You'll notice there's going to be a section that's cut out. You want that to face down towards the hole as well. So we just kind of line up the endcap. We can push it in place.We're going to grab the self-threading screws, see kind of have little notches on the end there. That's going to help cut the threads in and keep everything in place. We'll start it by hand just loosely getting it in there. We'll grab a Phillips head screwdriver and start tightening everything up. Now, I will let you know this is going to be a little bit of a snug fit, but that screw is meant to cut the threads, so a little bit of tension's okay. We're going to go and repeat that for the other side, but this time don't put the screw in. You just want to have the endcap and the bar loosely in place.We already have an existing slide-topper on our motor home, so we're going to go ahead and remove it so we can get the new one in place. Now, one thing I do want to mention is these slide-toppers do have a lot of tension because there's a spring inside these arms. So before you remove the last bolt, holding these arms or brackets in place, you want to make sure that you have a firm grip on it because they are going to tend to want to go up, and you don't want it to scratch or damage your RV or catch you in the face. With this side removed, we're going to go and remove the other side as well. Just remember that typically you are going to have at least one fastener on each side of the top of the fabric in the channel that's holding it in place. So while we're over here we'll go to remove that one as well.Now, with an extra set of hands, we're going to make sure that those arms are kind of pulled away from our motor home a little bit so it doesn't scratch, and then we're going to slide the fabric and the roller out towards the back of the motor home. Once we clear the motor home, I'm going to go ahead and unwind that spring, so I won't have to worry about it coming loose on me, just enough to where there's not a lot of tension on it. We'll continue to slide the old topper out, again, holding onto that bar until the fabric's all the way out, and then, again, just slowly unwind that roller so it doesn't get away from us.Our kit is going to come with new brackets just like the ones that we removed from the old awning. Now, if we look at from the side, it's going to have that flat section with the holes and then a large hole. You want to make sure that, that is tapering out away from the motor home, and this section is going to be what's mounting against it. So we're going to flip it over because we want to make sure everything's sealed up. We're going to take some butyl tape. I'm just going to put it directly onto the back of that bracket, trim off the excess, make sure it sticks well, remove the backing from there, and put a second layer on the bottom. This is going to seal up any kind of holes for whenever we drill these into place, make sure that water doesn't get inside and it seals everything up. We'll do that for the front and the rear bracket.To secure our bracket to the motor home itself, we're going to have these five holes, and they are going to provide us with some self-tapping screws with black heads on it, so we won't see it as much when we put them in place. Now, you're going to need a square bit, a #2 square bit, in order to put these in. But to start I'm just going to put one through the bracket and through the butyl tape. That way I can get everything lined up and secure this to the side of the motor home.So now you could see where the existing holes we're from our old bracket. They're going to line up with our new bracket. But if you're installing the awning without any existing one on there and you're going from scratch, you want to make sure when you put this bracket in place that it's nice and square against the opening and, again, this large loop is kind of tilted out and away from the motor home and that it's on top. We'll go and get that one screw started and then put the rest of the hardware in.As you can see, that butyl tape is starting to squeeze out around the edges. That way we know we're going to have a nice tight seal. We're not going to have to worry about leaking. So we're going to go ahead and put the other bracket in place on the front side. Now, again, if you're not replacing an existing one, but you're installing a new slider top, our kit is going to come with a protrusion to where the awning fabric is going to slide into. Now, obviously, we had one because we pulled the fabric out of it, so we're not going to be using this pice because we don't want to put any more holes than we have to in our RV. But they provide you with all the screws necessary to get it in there. You will just need that butyl tape to make sure that it doesn't leak.So, with an extra set of hands, we're going to take our fabric, and if you look at the arms again, you want to make sure that the Lippert is going up and that bar is going to be going down towards the bottom. We'll take our fabric and we'll slide it into that channel, and we're just going to start sliding the roller and the fabric in. Sometimes you may need to move to make sure you're supporting everything. We're not just relying on that fabric to hold the awning up, and then once we get to the arm, you want to put your arm that we're putting on the end into that bracket we put in. So then on the far end where we left everything loose, we can go past it, bring that bar out, and then slide it in from the outside, so it's a lot easier.We'll just have to line up that hole on the bottom along with the cap on the end and replace the screw once everything else is in. With the slider in place, we want to make sure that it's centered over the opening. So we're going to want to find a reference point to measure off of. I'm going to use the outside of the opening right here at the outer flange. I'm going to measure over to the bracket on my topper, and I'm going to make sure that measurement is the same on both sides.Now, on your bracket you'll notice that you're going to have two more holes right where that bar goes through. You'll want to grab the self-tapping screw that's in your kit and a 5/16 nut driver, and this will keep that bar from sliding back and forth and prevent the awning from moving. We're just going to drill it right into that bar. We're going to have two for each side.Now, at the top section where our fabric rolled in, our kit is going to provide us with a 1/4" self-tapping screw. So we're going to get a nut driver and we're going to be going through that protrusion into that cord that's in our fabric, and that's just what's going to keep it in place, from sliding back and forth. You just want to make sure that you go through that metal of the protrusion and then into the plastic. We're going to have one on each side about 1" from the edge of our fabric.Now on the front side we're still going to have that screw by the endcap that needs to go in place, but it is kind of at a bad angle since it's already installed on our motor home. So we're going to have to have the slide-out come out a little bit to give us a little bit of extra room to get that in there. But before we can pull the slide-out, you want to make sure that you pull these metal clips out, and it's really just there to hold the roller together in transport to make sure it doesn't come unraveled.Going to be a small tab. Get a screwdriver, we can pull that down, and once we get it out of the way, it's going to pull the other section out of the roller. Maybe a little bit of a tight fit. We just kind of roll the roller up a little bit and we can pull it out. Now when we pull the second one out, you want to make sure that you have a firm grip on it because, again, that spring is going to want to roll the roller up and take all that slack out of the fabric. So we'll go ahead and pull the other one out as well. We can put that final screw in with plenty more room with the slide-out partially extended.That'll finish up your look at the Solera 12.5' Slider and the Solera 7.5' Slider in Black with Black Hardware on our 2002 Ford F53 Chassis Motor Home.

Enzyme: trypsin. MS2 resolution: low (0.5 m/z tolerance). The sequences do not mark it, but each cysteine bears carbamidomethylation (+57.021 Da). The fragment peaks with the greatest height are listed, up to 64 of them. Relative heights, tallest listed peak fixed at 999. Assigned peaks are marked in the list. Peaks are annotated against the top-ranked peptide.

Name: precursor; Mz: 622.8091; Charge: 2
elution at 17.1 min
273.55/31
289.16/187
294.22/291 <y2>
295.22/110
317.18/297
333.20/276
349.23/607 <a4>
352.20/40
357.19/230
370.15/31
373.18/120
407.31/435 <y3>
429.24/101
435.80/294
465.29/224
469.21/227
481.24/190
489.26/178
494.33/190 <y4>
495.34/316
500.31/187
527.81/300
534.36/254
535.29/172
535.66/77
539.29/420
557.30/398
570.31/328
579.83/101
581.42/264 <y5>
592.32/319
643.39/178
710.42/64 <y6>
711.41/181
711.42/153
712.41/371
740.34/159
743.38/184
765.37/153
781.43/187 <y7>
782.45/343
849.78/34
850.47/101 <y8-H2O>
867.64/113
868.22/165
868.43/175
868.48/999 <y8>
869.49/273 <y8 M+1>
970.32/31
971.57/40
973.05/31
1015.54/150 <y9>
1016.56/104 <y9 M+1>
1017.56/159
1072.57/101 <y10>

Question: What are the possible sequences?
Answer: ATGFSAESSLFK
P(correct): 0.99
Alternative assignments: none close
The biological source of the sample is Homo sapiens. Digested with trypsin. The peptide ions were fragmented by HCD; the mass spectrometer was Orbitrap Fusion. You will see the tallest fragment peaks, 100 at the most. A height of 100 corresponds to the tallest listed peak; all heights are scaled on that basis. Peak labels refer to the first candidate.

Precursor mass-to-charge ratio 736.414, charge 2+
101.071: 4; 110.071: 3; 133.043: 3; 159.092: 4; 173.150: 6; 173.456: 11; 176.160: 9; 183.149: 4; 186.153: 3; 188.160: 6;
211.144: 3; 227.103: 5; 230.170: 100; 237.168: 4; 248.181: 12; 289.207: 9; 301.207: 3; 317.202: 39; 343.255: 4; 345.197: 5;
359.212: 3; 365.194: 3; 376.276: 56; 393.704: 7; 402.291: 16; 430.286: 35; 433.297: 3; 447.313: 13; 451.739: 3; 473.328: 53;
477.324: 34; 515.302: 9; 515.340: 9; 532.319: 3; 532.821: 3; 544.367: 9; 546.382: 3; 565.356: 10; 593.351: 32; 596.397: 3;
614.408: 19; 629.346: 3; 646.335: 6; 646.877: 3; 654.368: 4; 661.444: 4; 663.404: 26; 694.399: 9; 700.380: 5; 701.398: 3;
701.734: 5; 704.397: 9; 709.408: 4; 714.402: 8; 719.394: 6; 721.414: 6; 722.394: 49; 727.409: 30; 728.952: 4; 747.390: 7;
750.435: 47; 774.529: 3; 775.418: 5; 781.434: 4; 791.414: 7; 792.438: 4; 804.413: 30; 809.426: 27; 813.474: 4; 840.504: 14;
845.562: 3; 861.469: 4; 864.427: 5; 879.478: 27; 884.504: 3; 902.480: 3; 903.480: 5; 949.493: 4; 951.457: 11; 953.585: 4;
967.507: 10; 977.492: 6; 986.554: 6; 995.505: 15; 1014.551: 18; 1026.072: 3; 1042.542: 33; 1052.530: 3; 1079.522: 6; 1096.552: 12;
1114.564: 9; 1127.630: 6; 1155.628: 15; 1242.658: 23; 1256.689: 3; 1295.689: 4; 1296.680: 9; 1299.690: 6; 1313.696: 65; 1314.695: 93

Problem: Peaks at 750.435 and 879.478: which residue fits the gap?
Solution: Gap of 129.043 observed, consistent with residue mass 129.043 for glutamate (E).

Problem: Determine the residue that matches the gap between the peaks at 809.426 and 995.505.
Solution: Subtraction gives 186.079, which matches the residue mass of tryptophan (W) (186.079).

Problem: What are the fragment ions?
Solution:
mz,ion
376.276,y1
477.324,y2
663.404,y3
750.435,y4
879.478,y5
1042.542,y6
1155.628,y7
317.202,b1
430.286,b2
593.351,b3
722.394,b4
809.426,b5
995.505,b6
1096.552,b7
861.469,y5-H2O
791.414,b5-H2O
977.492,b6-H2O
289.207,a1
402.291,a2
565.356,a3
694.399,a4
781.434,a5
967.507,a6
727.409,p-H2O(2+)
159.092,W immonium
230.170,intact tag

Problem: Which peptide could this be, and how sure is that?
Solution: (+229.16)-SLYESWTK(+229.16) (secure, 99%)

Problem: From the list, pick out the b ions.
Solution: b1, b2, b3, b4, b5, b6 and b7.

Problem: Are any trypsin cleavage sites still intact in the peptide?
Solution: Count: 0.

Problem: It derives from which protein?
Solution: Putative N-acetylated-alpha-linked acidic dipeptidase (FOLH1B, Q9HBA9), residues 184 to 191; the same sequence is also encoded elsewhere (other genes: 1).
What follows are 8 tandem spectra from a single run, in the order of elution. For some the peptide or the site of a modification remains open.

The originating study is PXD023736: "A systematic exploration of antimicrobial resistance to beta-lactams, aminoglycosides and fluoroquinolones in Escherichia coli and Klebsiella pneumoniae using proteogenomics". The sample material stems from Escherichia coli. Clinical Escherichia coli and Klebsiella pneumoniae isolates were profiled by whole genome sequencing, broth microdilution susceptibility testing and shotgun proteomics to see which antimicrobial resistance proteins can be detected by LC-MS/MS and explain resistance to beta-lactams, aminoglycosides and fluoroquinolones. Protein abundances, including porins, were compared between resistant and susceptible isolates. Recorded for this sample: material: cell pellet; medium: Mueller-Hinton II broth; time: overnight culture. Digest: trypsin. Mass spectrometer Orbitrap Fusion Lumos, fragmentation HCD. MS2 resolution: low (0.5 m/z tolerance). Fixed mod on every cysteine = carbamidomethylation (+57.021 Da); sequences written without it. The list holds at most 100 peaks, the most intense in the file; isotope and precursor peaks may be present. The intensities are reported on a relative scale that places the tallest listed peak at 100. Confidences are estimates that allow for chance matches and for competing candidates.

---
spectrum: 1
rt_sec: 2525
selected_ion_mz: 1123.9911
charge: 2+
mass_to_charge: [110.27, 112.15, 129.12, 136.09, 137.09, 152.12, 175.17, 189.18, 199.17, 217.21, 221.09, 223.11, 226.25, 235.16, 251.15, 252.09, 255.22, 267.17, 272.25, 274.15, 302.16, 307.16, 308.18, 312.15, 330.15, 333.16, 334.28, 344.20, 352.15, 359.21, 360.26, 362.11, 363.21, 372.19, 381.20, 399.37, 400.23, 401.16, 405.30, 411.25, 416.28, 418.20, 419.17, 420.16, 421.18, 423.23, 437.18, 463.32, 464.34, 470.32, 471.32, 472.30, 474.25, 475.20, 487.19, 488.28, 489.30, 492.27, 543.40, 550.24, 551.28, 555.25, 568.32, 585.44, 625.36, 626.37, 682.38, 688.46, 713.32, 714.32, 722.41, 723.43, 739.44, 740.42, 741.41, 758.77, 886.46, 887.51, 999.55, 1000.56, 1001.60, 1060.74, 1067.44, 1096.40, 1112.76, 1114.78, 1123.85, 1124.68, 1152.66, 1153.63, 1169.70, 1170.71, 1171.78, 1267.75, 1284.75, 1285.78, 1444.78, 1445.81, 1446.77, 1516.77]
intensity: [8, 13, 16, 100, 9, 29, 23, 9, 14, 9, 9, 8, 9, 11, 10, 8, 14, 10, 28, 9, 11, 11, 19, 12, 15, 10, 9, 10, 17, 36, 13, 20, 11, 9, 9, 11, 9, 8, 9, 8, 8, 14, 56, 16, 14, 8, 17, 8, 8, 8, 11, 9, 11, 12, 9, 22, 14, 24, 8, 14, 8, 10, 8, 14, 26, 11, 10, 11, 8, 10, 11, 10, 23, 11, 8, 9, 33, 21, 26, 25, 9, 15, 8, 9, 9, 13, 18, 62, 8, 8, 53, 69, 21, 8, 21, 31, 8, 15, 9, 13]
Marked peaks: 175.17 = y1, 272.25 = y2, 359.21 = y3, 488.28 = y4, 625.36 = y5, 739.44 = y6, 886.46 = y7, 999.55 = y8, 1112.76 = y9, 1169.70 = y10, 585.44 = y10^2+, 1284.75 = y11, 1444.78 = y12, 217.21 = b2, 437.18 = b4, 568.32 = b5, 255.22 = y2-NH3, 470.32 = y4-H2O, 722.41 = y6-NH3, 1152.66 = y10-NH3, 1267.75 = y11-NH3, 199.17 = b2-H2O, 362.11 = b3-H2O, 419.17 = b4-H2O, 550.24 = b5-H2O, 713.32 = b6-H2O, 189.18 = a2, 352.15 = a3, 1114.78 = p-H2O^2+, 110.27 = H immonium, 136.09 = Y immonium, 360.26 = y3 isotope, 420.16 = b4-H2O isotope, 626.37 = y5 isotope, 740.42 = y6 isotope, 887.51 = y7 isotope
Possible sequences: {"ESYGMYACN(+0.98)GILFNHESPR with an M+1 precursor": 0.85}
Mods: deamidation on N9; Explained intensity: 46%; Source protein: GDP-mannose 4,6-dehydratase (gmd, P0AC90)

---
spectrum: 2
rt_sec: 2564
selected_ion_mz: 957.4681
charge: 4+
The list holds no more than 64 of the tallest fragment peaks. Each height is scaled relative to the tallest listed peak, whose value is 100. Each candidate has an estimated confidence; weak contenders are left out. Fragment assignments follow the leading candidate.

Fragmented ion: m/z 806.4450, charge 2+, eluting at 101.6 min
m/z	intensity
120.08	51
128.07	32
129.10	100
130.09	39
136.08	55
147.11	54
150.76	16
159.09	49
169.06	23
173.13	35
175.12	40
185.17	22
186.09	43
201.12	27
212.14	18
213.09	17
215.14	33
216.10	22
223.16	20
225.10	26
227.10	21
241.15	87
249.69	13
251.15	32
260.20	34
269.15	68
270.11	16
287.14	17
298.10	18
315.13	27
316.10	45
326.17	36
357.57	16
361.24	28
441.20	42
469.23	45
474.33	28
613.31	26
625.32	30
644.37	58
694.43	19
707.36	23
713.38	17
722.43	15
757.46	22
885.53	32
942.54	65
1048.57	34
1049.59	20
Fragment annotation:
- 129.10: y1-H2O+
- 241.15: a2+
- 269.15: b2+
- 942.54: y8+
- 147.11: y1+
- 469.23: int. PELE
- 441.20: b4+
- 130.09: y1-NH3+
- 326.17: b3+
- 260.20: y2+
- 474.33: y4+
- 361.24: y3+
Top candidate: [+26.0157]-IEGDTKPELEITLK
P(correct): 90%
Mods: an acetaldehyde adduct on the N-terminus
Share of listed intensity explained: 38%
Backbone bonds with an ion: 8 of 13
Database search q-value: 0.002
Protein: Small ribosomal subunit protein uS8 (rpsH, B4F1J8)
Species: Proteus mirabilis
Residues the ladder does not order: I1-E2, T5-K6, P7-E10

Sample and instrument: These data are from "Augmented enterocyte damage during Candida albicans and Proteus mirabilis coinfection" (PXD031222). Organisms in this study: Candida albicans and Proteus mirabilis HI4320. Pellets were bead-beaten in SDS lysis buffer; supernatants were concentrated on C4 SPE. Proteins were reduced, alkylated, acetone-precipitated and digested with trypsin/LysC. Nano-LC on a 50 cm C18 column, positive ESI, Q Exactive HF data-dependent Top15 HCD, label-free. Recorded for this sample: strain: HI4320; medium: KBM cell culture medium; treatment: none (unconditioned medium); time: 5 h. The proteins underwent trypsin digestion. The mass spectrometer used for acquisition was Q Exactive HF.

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Info for this part was:

Video Edited:
Jacob T
Video Edited:
Chris R
Video by:
Kathleen M
Video by:
Dustin K
Video by:
Jonathan Y
Installed by:
Randy B
Test Fit:
Shane H
Test Fit:
Robert C
Test Fit:
David F